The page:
While I obviously need to keep most of this stuff for subs, a couple of more basic thoughts...

 

First I totally disagree that CPG growth is slow either historically or looking out over the next couple of years given the exponential increases in its points of distribution. Same with JambaGO. So I’m curious to why you say that, especially given we aren’t even close to a fraction of a fraction of the total addressable market. Even more importantly to consider is that these are negative NWC segments where almost every dollar of sales falls directly to the bottom line so it wont take long before exponentially growing revenues at damn near 100% margins starts to impact things in a VERY big way.

 

Second, the roic on the few stores in California where this capex spend has already been implemented has been huge, that said, its too early to derive any solid conclusions at this point, at least until this capex has been deployed into enough locations where arriving at an average ROIC is meaningful. Conceptually though I think there are many reasons to believe that the sales and margin uplift associated with this initiative will remain more than satisfactory. Time will tell.

 

Last but not least, at $2.80 your getting the owned stores that generate very attractive ROIC's at a discount and again, all the rest for free. That's just NUTS all things considered. Really the only time I can remember seeing anything like this was when Chipotle traded at a similar valuation in the depths of '09 in like the mid twenties. And again, remember the cost structure flexibility embedded in the model so in the incredibly likely event that the growth isn't realized it won't take much to pull a couple of levers and wa la, its all of a sudden not only stupid cheap relative to its high quality tangible asset base but stupid cheap relative to its various high margin annuity like cash flow streams.

 

I guess at the end of the day I just don't see how one can effectively argue that the present valuation isn't unsustainably cheap in light of the businesses qualitative characteristics or put another way, why buying in at ~$2.00 and not 2.80 makes sense as it seems largely a distinction without a difference (and to be clear I'm just thinking out loud so none of this is pointed directly at you).

 

What I mean by that is sure, one is obviously much cheaper, and of course all things equal, cheaper is always better. Granting that point I still feel like its kind of like saying one likes Coke at 4x normalized earnings but not at 6x? Meaning if a business like coke is stupid cheap at both prices its a buy either way. Perhaps you establish a healthy position at 6x and back up the truck when it gets to 4x but ultimately the situations are similar in terms of the overall risk/reward equation. So deciding not to buy at 6x because you want it at 4x seems self defeating in that if you've been given the chance to get it at either price your one amazingly lucky guy and likely to make good money pretty much whatever the future brings. That's what its all about is it not?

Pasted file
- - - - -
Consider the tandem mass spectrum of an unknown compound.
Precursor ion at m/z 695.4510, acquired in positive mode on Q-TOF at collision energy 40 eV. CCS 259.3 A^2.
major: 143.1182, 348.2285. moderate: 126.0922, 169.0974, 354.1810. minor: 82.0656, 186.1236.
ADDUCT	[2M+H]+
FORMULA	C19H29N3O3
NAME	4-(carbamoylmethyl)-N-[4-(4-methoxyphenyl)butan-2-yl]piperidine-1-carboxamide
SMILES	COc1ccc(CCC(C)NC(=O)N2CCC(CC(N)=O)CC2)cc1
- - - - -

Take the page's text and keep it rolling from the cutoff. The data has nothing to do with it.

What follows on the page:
Anyway, rationally a business like that should trade at say 12-15x at a minimum, so in my mind sucking your thumb over two ridiculously cheap valuations when your talking about a wonderful business misses the forest through the trees. With Jamba, I just think the price implied expectations are not at all indicative of underlying economic reality, its just that simple, and that seems true whether your talking about JMBA at $2 or $2.8. Especially because the margin of safety is derived from the same thing, namely the discount to high quality, readily saleable tangible asset value. Or the fact that one isn't paying up for growth in either scenarios.

 

Great comments though, I just have a hard time understanding the bear case on this one and I’ve heard pretty much every bear argument imaginable from both a qualitative and quantitative perspective and imho both can be shredded to pieces with relative ease once you’ve done the work and fully discerned the issues. Perhaps I’ll be proven wrong, I just don’t see it.

 

AAOI

 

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2006 interview with the CEO of a competing chain (Booster Juice):

http://www.canadianbusiness.com/business-strategy/smoothie-chain-booster-juice-finds-expanding-globally-is-not-always-smooth/

 

I figure it gives some background on the industry.

 

See the thing is this isn't anything close to a pure play smoothie company anymore so anyone that looks at it as such is missing 90% of the story.

 

Btw, I meant to attach this to the last post but here is Loyd Khaner's presentation on JMBA from the value investing congress last October. Fwiw, I think its excellent and slide 28 in particular is just AMAZING. When you can answer all of the questions from this slide, then I think you have an idea of the true risk/reward, otherwise I think ones just walking in the dark.

 

Khaner-VIC-Presentations.pdf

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I've spent a lot of time / research on this idea and I like it in that the downside is probably limited.